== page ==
The Hot Wells complex was repeatedly destroyed by fire over the years, but a stroll on the grounds still reveals the bathhouse’s former grandeur. As San Antonio emerges from the COVID-19 pandemic, Katz says she’s excited to reintroduce public events at the ruins, including silent film screenings, concerts, and a series of harvest feasts in the fall.
The largest of San Antonio’s missions, San José, lies almost directly across the river from Hot Wells. As we stroll between the two historic landmarks, families fish from the riverbank and groups of cyclists pedal past, with ample room to share the paved trail with pedestrians. Native stones and tall grasses protect the sloping landscape from erosion. On the water, sunlight sparkles in the ripples.
“It’s all revitalized nature with natural banks, so you forget that you’re in the city,” says Sarah Neal, a kayak guide and owner of Mission Adventure Tours who I called after my visit. There’s also more current in the river this far downstream, and a series of 1-foot-deep ladders that allow fish to swim upstream also serve as kayak chutes for paddlers. “They’re easier than they look,” Neal says of the chutes, noting they’re perfectly safe for beginners. “You just sit there and let the water take you.”
Mission Adventure also provides kayak and stand-up paddleboard tours of the King William neighborhood and Museum Reach, as well as cycling tours of the River Walk with both pedal and electric bikes.
The Mission Reach of the River Walk ends at San Antonio’s southernmost Spanish mission, Espada, which was completed in 1756 with native limestone and a distinctive tower with not one but three church bells. Also still standing on the mission site is the nation’s oldest acequia, or community-operated canal, which diverts water from the San Antonio River to irrigate the farm fields that once surrounded the mission.
After our stroll on Mission Reach, it’s time for a nap. For years, I’d been hankering to stay in the one-of-a-kind Hotel Emma. Happily for me, the city’s most expensive boutique hotel is situated on the banks of the San Antonio River, on the grounds of the old Pearl Brewery. Since closing in 2001, the brewery complex and its stately buildings have been preserved and reimagined as a community gathering place with plazas and patios, shops, high-end restaurants, a year-round farmers market, and a food hall in the old bottling plant. The renovation draws scores of locals and visitors to a part of San Antonio that had been economically depressed and riddled with crime before its renewal as a citywide destination. In addition to a rooftop pool, the 146-room hotel in the repurposed seven-story brewhouse is appointed with folk art curated by Lee. Complimentary margaritas are served in an elegant, two-tiered library of 3,700 books donated by San Antonio author Sherry Kafka Wagner.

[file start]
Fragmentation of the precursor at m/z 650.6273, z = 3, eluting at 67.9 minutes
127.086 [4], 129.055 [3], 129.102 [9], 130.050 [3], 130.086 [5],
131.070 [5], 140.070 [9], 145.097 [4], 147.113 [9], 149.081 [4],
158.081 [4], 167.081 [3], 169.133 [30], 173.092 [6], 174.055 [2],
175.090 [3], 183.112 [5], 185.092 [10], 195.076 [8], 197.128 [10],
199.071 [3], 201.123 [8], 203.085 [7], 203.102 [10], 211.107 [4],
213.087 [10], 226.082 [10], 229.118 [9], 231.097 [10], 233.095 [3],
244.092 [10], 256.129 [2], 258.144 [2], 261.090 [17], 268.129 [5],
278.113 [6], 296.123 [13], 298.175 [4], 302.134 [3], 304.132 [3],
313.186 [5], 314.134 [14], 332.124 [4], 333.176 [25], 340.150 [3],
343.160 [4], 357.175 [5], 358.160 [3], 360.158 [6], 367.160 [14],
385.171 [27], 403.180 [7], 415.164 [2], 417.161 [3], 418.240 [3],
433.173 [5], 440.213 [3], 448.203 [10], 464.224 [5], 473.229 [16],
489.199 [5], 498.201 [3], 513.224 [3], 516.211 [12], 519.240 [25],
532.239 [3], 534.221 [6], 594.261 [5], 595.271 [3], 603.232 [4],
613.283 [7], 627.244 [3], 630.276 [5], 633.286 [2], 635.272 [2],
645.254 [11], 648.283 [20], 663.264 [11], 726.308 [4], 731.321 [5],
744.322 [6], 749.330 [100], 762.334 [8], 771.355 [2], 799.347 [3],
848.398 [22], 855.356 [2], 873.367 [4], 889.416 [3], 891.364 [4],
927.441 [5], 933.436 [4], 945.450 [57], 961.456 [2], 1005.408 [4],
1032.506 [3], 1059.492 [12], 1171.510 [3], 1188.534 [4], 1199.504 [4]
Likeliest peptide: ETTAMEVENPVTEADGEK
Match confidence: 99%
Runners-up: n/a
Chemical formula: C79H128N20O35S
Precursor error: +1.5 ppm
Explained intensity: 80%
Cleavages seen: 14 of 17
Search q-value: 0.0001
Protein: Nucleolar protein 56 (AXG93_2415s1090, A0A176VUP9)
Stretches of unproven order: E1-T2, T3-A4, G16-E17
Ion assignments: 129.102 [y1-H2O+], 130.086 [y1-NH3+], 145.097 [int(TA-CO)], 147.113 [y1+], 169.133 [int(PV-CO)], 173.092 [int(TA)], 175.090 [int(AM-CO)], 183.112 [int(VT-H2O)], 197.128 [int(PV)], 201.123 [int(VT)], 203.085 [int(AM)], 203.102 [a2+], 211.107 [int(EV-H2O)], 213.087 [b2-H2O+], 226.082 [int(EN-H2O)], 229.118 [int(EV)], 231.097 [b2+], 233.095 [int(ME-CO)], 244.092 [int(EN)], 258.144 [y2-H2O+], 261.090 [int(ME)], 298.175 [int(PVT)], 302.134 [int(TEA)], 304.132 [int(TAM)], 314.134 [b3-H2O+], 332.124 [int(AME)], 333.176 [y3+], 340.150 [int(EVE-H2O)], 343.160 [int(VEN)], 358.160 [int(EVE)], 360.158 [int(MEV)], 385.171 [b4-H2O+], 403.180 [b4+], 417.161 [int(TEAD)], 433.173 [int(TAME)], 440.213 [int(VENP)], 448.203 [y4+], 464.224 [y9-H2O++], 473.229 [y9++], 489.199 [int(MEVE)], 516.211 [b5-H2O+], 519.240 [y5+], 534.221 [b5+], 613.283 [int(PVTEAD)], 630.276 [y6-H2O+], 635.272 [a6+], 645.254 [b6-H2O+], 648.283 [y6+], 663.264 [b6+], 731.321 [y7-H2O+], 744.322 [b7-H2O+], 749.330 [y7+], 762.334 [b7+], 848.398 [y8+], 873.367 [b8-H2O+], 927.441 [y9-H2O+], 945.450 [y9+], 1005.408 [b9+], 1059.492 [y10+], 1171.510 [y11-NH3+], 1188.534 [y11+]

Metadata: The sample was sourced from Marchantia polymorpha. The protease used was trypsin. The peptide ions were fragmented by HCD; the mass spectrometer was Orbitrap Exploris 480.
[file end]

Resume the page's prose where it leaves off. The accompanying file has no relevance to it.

In the evening, we venture back onto the River Walk and begin the leisurely walk downstream from the Pearl, confident we will quickly find a good place to eat and relax. Soon, we come to a charming art installation where a giant school of fiberglass fish—hand-painted to resemble the native long-eared sunfish—dangle from beneath the Interstate 35 overpass next to the San Antonio Museum of Art, which also sits on the river and occupies the former Lone Star Brewery complex.